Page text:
She put on the bib and brace and turned up the bottoms which were too long then walked to the back door and sat on the steps to put on the boots.’
“Have you done any gardening before?’
Yes I used to help my uncle Jimmy in his in his allotment garden; mind it wasn’t as big as this. “Well we have poultry as you can see and you can collect the eggs from them each morning. Be careful of the geese though as if they hit you with there wings they could break your arm.’
How many do you have?’
“At the moment we have six geese and thirty six chickens and one rooster.’
“Don’t be surprised if you get woken by Hector as soon as dawn breaks.’
“Is that what you call him?’
“No it was your Uncle George who named him.’
They lifted all the onions first then tied them all off so they were all in one string and could be cut when needed. There was enough to keep them in onions until next spring.
The potatoes were dug up next and placed in a metal tub with straw in the bottom then covered. The tub was carried into the barn and left. The carrots had to be dug up washed the smaller ones would be used and the bigger ones stored.
Beetroot was lifted then washed and placed on a big pot. Sarah had lit a wooden stove and the pot was filled with water. The stove was fed with some kindling then some logs were added until it was well alight.
Buckets of cold water were used to cool the beet when it had boiled so it could be peeled and then it could be bottled.’
The last of the marrows were brought into the barn and stored in straw.
Soil around the leeks was raked up once they were big enough to blanch the stalks.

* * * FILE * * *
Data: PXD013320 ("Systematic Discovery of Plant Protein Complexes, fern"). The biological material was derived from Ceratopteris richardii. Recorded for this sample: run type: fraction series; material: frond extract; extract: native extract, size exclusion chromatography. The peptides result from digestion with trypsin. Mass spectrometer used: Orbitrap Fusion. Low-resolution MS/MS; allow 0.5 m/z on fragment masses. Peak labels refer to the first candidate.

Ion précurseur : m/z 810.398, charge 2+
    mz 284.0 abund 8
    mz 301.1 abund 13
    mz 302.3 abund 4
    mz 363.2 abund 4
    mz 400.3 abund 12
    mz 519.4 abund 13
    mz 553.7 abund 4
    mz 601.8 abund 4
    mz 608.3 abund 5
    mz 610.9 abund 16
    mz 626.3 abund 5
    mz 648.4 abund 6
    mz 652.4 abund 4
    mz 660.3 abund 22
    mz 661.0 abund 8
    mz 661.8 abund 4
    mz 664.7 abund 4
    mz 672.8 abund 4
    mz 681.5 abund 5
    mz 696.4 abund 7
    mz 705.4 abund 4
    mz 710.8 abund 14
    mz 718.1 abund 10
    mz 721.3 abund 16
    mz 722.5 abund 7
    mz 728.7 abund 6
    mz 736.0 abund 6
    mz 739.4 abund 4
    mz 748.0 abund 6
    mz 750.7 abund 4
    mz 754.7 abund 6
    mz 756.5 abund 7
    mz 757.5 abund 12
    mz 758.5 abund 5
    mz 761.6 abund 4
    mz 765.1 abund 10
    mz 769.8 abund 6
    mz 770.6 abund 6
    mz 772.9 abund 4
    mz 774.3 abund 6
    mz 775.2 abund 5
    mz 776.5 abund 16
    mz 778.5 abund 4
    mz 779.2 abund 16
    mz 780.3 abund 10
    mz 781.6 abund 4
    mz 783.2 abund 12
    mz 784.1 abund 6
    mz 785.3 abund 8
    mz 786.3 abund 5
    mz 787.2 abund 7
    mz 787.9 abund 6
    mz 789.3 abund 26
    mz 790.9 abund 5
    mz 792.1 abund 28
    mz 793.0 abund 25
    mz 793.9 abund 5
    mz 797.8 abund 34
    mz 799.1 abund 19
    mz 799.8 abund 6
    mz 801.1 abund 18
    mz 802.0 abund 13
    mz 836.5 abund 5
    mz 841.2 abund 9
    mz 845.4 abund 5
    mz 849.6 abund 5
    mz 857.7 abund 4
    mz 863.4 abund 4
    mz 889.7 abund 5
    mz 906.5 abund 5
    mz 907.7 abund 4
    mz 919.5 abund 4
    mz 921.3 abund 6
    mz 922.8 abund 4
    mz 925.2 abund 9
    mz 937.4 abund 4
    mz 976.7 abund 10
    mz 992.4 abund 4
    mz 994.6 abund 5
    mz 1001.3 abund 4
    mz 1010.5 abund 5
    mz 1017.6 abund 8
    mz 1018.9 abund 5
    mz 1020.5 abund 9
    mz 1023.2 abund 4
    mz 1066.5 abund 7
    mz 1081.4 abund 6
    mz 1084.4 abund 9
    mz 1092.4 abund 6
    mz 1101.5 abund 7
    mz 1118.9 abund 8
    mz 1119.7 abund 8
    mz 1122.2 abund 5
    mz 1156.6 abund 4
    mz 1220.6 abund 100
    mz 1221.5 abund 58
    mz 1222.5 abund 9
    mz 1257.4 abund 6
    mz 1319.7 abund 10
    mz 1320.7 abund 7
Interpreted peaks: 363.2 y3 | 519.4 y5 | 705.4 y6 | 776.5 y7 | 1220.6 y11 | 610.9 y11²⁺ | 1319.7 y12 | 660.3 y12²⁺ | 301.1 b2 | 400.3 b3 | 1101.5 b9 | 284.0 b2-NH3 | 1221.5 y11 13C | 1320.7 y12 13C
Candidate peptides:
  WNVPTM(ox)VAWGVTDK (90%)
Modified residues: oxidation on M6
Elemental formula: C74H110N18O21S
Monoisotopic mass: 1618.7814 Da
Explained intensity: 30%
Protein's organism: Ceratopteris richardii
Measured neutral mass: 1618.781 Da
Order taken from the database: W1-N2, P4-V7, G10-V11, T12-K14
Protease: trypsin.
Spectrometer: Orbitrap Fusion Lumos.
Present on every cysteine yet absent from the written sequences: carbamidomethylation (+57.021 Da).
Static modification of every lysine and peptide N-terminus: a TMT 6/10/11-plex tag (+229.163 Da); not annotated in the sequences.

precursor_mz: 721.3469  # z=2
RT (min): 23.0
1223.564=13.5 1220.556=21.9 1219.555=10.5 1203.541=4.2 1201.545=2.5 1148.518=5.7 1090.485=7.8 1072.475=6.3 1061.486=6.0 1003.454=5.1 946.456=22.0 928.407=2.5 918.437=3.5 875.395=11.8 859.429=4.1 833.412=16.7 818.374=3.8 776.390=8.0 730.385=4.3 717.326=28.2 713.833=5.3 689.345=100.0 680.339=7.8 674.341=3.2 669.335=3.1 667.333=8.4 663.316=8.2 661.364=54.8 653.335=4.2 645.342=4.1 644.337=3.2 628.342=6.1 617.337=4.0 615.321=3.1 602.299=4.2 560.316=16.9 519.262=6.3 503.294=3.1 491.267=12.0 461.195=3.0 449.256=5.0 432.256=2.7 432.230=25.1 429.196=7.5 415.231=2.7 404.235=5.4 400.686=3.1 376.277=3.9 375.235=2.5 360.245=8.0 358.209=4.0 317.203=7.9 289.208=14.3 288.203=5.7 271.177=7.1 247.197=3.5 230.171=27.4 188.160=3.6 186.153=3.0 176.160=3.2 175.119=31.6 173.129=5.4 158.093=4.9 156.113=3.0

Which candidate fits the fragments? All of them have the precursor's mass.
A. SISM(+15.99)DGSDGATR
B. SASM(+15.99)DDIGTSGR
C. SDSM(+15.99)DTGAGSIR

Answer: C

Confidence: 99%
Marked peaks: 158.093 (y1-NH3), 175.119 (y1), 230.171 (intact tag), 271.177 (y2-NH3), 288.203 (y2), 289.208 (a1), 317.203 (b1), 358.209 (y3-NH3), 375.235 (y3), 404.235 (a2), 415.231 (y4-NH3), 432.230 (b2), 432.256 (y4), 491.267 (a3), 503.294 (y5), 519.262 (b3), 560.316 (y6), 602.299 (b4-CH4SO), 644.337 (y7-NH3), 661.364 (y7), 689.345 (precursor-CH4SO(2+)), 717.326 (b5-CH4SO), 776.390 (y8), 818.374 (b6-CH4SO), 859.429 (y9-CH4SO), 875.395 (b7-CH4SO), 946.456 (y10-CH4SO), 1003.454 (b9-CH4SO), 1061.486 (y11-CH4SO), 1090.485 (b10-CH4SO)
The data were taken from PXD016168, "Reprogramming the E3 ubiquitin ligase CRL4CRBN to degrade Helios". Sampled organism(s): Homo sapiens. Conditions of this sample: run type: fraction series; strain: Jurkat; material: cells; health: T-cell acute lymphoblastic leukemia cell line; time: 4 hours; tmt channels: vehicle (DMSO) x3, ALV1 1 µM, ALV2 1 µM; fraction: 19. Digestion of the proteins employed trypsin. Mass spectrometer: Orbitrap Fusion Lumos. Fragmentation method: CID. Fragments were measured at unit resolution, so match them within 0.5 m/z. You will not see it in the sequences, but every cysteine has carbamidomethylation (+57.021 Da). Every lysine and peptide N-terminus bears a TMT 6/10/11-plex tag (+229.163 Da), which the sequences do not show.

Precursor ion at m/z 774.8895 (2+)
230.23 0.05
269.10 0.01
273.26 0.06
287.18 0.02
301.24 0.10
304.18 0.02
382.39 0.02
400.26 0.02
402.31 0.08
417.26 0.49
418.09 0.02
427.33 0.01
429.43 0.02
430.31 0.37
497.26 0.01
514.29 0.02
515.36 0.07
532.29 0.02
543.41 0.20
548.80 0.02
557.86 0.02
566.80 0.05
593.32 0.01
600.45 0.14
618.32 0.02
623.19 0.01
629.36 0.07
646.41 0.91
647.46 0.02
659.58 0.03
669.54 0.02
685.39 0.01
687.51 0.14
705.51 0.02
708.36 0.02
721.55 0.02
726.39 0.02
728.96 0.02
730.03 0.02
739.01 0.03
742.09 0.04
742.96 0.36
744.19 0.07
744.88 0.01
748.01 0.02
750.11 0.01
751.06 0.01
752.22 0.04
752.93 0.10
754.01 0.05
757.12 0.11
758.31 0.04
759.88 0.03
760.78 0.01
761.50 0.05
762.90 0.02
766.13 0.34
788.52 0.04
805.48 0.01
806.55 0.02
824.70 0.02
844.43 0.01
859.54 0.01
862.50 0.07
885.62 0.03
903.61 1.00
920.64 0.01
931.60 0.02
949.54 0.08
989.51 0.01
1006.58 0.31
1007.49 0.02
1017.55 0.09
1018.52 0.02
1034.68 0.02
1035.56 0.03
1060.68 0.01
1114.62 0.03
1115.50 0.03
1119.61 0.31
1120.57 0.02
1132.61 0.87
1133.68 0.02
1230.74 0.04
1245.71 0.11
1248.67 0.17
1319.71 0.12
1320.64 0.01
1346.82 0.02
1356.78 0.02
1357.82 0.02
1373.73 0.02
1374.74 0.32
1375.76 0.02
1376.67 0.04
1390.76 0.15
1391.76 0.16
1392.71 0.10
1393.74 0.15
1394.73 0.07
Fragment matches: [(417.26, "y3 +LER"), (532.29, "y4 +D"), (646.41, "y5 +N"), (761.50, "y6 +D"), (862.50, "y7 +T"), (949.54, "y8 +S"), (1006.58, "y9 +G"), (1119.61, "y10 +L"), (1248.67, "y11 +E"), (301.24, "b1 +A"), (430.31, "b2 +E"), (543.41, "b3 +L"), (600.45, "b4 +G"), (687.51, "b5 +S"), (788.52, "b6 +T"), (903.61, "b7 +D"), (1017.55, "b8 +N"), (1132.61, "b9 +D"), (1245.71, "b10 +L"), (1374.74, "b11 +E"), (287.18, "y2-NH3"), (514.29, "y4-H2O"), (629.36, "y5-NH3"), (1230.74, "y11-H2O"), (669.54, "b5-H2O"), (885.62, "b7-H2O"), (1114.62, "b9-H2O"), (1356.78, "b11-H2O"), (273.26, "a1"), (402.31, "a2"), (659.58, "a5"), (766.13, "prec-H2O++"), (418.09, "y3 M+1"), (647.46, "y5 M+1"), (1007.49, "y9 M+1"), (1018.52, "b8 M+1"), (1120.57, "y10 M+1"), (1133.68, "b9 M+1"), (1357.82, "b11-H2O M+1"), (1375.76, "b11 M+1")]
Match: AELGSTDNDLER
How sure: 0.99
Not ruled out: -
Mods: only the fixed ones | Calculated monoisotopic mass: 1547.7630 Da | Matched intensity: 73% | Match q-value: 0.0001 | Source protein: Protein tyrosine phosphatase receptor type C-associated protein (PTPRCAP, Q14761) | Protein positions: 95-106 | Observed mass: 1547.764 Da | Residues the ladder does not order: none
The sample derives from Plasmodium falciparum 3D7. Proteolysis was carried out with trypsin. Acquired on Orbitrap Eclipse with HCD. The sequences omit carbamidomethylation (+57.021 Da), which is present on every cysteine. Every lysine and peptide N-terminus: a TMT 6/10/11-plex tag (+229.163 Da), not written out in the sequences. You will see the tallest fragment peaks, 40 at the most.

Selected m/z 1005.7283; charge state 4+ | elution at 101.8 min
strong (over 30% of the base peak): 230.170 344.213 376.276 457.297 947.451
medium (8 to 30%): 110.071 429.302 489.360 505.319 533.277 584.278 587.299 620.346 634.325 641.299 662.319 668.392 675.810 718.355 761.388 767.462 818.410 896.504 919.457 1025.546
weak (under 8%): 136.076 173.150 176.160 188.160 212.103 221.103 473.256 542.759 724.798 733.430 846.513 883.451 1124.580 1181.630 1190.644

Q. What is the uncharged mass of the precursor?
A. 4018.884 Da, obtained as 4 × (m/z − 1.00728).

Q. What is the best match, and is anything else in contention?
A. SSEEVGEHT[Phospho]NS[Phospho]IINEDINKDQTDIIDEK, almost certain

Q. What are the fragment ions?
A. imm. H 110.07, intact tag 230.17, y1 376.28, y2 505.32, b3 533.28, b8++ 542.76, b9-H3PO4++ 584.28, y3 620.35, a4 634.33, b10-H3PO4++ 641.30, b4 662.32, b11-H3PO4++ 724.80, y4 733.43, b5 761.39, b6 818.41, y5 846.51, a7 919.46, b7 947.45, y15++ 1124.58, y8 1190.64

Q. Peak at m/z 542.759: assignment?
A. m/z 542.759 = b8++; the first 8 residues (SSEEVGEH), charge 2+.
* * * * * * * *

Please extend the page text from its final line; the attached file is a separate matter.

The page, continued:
The Brussels sprouts and winter cauliflower were already planted out. There were also some winter cabbages to plant out. The broad beans, French beans were now finished and the remainder left to go to seed they would be used for next years crop.
All of Sarah’s turnips were now taking shape. The Swede,
kohlrabi had been stored away and would be used in soups and stews along with the remaining marrows.
Like her mother Sarah utilised everything. Spare vegetables were taken into the village and sold on. She also sold on most the jams that she made as well.
Harry Harrison the local farmer allowed her to pick the fruit along his hedge rows and she would make him tarts and jam for him. Margaret was exhausted she hadn’t stopped for five hours and her back was aching from bending down.
“Margaret you go in and put the kettle on; I will carry on here until the tea is made.’
Margaret put down the hoe that she had been using around each of the sprouts and between the winter cauliflower beds.
She walked wearily up to the cottage and then sat on the step and removed her boots.
She rolled down the turn ups on the bib and brace in case there was any soil in them before cleaning the caked mud from the wellingtons with the handle of an old spoon that her aunt used to clean hers with.’
She carried the boots inside and placed them inside the cupboard then went out and swept the yard before lighting the stove and filling the large kettle.
She emptied the teapot then looked around for the tea caddy. It was in one of the cupboards above the large sink.’
She sat down slowly into the wooden chair waiting for the kettle to boil.
Her day was far from over because there was all the beetroot to peel and wash before it was bottled in white vinegar.